These posters were foamcore written on with markers, put up – in the rain – less than a week before the Webbies (and they were only the second advertisements we’ve seen for the Webbies this year at all). Please note that the Webbies are taking place tomorrow tonight, April 8th 7th .
Update: Contrary what was originally posted, the Media Excellence Awards is taking place on Monday, April 7th instead of Tuesday. It might just be an editorial oversight, or it might be further indicative of the confusion organizing this event as this article details and as visually connoted in the pictures accompanying the article. – Edited by Matthew Hurst
Tags: artists, Body Worlds 3, Corpses, Saint Louis Science Center
Tonight, I had the pleasure of seeing Body Worlds 3 at the Science Center for the second time. After my first visit, during which I awkwardly tried to sketch some of the pieces (do I even refer to them as that? I guess it’s better than calling them corpses) I agreed with many of my friends in one respect – as interesting as it was, I probably wasn’t going to come back.
The first time I went, the place was crowded, photography wasn’t allowed, and although the people monitoring the exhibit repeatedly told people that they were free to move about, and that they weren’t in a line, I nonetheless received several dirty looks from people in the crowd who seemed to think that they were. On top of all that, the frat-boy idiots who entered ahead of me seemed more interested in giggling and pointing at the genitals of each person (loudly at that) than in actually looking at anything.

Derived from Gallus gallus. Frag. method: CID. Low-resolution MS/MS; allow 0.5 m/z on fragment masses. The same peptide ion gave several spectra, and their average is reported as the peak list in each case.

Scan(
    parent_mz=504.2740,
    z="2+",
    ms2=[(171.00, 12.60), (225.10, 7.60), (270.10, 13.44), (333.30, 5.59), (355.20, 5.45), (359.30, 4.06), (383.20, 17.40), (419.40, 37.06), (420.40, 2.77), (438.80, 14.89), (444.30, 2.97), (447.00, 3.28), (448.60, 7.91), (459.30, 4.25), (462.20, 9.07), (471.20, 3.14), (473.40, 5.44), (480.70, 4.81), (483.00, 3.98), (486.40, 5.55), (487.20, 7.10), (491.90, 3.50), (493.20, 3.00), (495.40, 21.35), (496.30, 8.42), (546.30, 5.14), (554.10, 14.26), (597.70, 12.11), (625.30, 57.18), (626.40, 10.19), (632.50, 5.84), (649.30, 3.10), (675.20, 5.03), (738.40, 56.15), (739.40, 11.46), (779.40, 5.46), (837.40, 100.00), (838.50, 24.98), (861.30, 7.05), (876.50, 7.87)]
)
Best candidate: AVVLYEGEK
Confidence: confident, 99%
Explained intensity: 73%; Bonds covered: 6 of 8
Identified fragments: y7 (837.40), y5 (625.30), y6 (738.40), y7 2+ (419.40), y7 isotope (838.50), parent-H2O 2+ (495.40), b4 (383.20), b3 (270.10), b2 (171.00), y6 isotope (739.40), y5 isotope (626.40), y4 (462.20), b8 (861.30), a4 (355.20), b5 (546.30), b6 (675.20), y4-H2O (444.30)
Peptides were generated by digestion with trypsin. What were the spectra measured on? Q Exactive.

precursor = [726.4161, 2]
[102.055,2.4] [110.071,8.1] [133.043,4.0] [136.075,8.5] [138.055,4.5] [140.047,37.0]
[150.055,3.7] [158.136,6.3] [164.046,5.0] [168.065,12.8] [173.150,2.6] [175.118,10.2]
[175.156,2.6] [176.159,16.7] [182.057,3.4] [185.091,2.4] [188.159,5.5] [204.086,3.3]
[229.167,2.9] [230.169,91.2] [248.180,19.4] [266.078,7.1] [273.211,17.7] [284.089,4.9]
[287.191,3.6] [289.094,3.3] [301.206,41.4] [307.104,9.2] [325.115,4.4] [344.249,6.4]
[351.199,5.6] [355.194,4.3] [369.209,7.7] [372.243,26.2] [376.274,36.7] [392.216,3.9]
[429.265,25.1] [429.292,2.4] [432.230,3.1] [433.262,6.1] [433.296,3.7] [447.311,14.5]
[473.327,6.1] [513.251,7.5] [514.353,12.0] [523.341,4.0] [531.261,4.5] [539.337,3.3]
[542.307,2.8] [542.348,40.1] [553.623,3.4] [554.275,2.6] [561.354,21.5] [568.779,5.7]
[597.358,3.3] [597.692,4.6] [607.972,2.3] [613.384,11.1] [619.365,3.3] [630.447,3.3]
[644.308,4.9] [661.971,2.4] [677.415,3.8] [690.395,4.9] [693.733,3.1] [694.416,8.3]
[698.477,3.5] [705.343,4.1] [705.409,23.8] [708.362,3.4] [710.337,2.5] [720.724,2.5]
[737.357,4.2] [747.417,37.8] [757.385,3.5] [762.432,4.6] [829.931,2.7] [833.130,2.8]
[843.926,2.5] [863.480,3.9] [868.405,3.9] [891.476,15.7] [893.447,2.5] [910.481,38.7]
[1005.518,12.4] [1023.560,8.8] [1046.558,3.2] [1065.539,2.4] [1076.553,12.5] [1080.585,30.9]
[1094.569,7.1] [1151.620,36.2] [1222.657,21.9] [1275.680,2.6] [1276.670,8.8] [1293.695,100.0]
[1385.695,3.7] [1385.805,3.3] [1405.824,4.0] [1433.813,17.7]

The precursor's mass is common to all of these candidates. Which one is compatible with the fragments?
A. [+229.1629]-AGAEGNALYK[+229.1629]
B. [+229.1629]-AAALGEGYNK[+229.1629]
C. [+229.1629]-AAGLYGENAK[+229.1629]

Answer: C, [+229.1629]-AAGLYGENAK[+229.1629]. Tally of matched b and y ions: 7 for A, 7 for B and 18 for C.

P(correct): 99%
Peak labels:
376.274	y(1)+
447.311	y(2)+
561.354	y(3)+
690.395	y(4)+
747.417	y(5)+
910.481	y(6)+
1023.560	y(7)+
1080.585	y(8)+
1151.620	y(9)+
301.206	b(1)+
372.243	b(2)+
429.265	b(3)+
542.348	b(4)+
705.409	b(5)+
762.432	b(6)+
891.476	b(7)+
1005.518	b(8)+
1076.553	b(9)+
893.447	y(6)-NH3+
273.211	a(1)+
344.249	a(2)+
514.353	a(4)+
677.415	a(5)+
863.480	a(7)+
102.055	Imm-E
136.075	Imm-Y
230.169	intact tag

Why would I possibly want a second round at that? Well tonight, the Science Center hosted a special event – Body Worlds Artists Night! The admission was reduced, there were far less people meandering about the exhibit, and the good people at the Science Center encouraged all mediums to be brought and used – As I sat down (in the optional chairs they provided) to sketch out one of my favorites, the star warrior (a winking corpse with alternating bands of skin, exposed muscles, and bones) I found myself in the company of people using charcoal, pens, pencils, and even some setting up portable easels and painting. Live nude models patrolled the grounds as well, stopping and posing near the sculptures for 25 minute intervals, allowing people to compare the inner, and outer structure of the human body – not to mention the surreal spectacle of a bunch of naked people striking bizarre poses next to skinless corpses.
The best part is, that due to the success of the exhibit, the Science Center will be hosting a second Artists Night, on Tuesday February 19 from 7pm until 9pm. Tonight, I just walked in (and thanks to my art teacher, got in free) but if you want to reserve tickets ahead of time, you can here. Whether you’re a seasoned artist, a beginner, an amateur, or just someone looking for something different to do on a Tuesday night, this was a great time – although, as the last of us filed out of the building, I couldn’t help but notice how creepy that display is at night.